Getting Your Data Warehouse In Order
As a middle child, I never got to ride in the front seat. Because my brothers would fight constantly, the two of them could not ride in the back seat together. I was a peacekeeper.
Instead of two brothers, publishers have two customers: advertisers and readers. Content is like the middle child between the two. Publishers connect someone who wants to sell a product to someone who might want to buy it by giving the potential buyer something that they need - content.
In publishing, when we talk about data, these multiple stakeholders can get confusing. Who is the customer - the advertiser or the reader? They both are, of course, but they have different wants and needs (kind of like my brothers), and they need to be served in completely different ways. And what about the content that is stuck in the middle? Is that data? Where does it belong?
Part of the solution is semantic, so it is important to define terms. For the most part, advertisers are paying the bills, so let's call them "customers." Readers (and increasingly, event attendees) are the "audience." Articles, artwork, photographs, presentations, Web forums, etc., are "content" (or digital assets).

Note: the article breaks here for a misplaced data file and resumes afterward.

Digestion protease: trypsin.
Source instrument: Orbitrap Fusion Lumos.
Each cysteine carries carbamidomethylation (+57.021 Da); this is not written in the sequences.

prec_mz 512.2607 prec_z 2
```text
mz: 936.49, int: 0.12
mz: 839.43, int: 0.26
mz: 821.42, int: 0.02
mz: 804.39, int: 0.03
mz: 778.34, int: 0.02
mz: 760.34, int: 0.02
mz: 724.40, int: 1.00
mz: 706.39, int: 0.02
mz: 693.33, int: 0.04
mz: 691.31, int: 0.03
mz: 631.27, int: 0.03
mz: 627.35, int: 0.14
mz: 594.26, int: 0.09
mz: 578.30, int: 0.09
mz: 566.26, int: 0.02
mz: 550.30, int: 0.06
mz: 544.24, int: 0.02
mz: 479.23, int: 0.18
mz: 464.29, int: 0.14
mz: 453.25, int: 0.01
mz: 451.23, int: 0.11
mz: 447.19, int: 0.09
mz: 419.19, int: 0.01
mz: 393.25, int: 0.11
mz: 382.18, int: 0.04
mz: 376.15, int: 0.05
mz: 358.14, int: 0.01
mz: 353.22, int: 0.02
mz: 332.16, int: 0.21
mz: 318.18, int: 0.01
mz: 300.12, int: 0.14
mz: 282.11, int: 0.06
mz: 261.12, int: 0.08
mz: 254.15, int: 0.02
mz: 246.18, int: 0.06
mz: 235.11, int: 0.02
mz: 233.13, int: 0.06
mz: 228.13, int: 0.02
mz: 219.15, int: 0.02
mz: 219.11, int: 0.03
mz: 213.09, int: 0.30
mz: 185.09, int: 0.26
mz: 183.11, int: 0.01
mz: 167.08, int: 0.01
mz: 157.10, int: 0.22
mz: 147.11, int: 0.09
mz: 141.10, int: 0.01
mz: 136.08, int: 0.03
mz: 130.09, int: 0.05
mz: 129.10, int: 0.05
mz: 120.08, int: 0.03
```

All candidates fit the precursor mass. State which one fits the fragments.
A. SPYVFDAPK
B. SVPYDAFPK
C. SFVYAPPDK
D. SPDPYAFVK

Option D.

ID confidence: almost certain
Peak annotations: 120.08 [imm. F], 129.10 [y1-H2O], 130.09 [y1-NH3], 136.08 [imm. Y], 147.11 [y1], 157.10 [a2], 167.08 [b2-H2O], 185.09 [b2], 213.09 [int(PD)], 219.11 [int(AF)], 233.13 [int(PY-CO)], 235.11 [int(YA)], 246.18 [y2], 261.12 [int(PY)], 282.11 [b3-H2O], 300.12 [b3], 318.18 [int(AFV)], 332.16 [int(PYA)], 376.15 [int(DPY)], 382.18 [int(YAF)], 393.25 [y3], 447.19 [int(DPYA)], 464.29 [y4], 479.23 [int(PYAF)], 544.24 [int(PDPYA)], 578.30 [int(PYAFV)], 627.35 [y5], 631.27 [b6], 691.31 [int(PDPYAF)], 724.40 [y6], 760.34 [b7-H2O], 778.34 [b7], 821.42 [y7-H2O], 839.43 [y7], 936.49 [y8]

Using this vernacular, "customer" databases are customer relationship management systems (CRMSs), and "audience" databases are just that - audience databases. Content is also data, and it is stored in a digital asset management system (DAMS), of which a content management system (CMS) is one part.
Regardless of what you call all of these databases, each one could be considered a data warehouse. A place in which to store all three of these databases together also is considered a data warehouse.
A data warehouse is like a real warehouse; it is a storage place with a system for loading, managing and retrieving stuff (data). But that is where the similarities end. There can be no walls in a data warehouse, and everything has to be in the same kind of box. Data must be stored in similar ways, because in order to create value, it needs to be able to relate back and forth.